Of all the former Soviet satellites, Armenia, a tiny, landlocked nation of under three million people, blockaded by its neighbors and ravaged by exoduses, genocide and a recent war, might not seem an obvious candidate for tech supremacy.
A quick glance through the history books, however, and it becomes increasingly clear how the country has been able to build, quickly, an I.T. sector that is the envy of the Caucasus – and far beyond. Tech now caters for around 15,000 jobs in Armenia and it even has its own tablet device. Things are looking up. And it’s been a long time coming.
Modern Armenian history is dominated by the genocide which befell its people in 1915. Around 1.5 million Armenians were killed or deported by the Ottoman Empire – an event which Turkey’s modern leadership still refuses to acknowledge fully. Recognition, according to PM Recep Tayyip Erdogan, would go “in one ear and out the other”.
Armenia fell under Soviet rule in 1920 and, following the Second World War, became one of its premier knowledge centers. Math, engineering and physics ranked highest in education. A third of all Soviet military equipment was produced in the state.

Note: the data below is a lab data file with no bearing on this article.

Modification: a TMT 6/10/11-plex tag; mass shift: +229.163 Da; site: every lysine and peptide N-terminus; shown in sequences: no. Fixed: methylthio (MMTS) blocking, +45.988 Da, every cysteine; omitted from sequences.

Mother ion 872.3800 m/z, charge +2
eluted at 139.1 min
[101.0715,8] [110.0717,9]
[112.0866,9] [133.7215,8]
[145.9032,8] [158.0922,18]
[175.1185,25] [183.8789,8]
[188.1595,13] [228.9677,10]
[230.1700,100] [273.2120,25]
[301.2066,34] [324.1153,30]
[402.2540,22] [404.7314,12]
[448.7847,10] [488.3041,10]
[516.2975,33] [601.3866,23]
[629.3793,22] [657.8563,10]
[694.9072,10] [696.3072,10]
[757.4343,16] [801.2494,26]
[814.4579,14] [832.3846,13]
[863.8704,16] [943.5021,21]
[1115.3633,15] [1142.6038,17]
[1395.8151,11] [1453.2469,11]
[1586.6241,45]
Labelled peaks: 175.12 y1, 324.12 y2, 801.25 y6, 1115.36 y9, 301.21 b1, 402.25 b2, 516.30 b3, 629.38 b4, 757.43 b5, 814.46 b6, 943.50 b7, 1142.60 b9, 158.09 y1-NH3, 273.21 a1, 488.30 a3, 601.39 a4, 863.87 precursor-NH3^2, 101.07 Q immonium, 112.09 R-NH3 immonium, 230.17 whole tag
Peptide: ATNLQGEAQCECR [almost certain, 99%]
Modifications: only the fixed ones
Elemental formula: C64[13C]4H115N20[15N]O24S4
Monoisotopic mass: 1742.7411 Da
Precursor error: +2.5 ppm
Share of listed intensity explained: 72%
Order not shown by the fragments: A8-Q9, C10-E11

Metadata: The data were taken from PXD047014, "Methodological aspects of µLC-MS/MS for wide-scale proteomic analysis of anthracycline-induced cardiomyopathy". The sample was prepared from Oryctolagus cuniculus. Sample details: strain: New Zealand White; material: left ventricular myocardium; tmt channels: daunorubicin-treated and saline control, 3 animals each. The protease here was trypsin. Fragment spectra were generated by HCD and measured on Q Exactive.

The country knocked out chess Grandmasters like few others: 40 have called Armenia home, compared to 22 in Azerbaijan, home to 9.6 million, and Georgia’s 35 from its 3.7 million population. Armenia was known as the ‘Silicon Valley’ of the Soviet Union.
That highly-skilled legacy has remained despite more recent troubles. In 1988 Armenia fought a six-year war against neighbor Azerbaijan for the Nagorno-Karabakh region, home to around 150,000 people. Despite a precarious victory – violence on the border is still common – the conflict drained Armenia’s coffers. The country is still blockaded by the Azeris and Turks, leaving little room for logistics or trade.
By then, many of the factories which sprung up under Soviet rule were shuttered, a fact which sticks in the craw of locals. “There are so many factories and machinery lying idle it makes people cry,” says Pierre Hennes, a Singapore-based investor and co-founder and partner of Granatus Ventures, a fund trying to bring tech’s glory days back to the republic.
Those days, says Hennes, are returning. Today’s Armenia boasts around 400 tech companies – a 25% increase on last year. They produce a combined $475 million per annum – around 5% of the country’s GDP. In 2000 the country got its first official technopark, Viasphere, in the capital city Yerevan. In 2012 a second park was opened in the second-largest city of Gyumri.
In 2019 the country will host the World Tech Forum. “For us it is very important that such a conference is to be held in Armenia,” says Hayk Chobanyan, deputy executive director of Armenia’s Union of Information Technology Enterprises (UITE). “It is very important from the point of view of increasing the technological rating of the country.”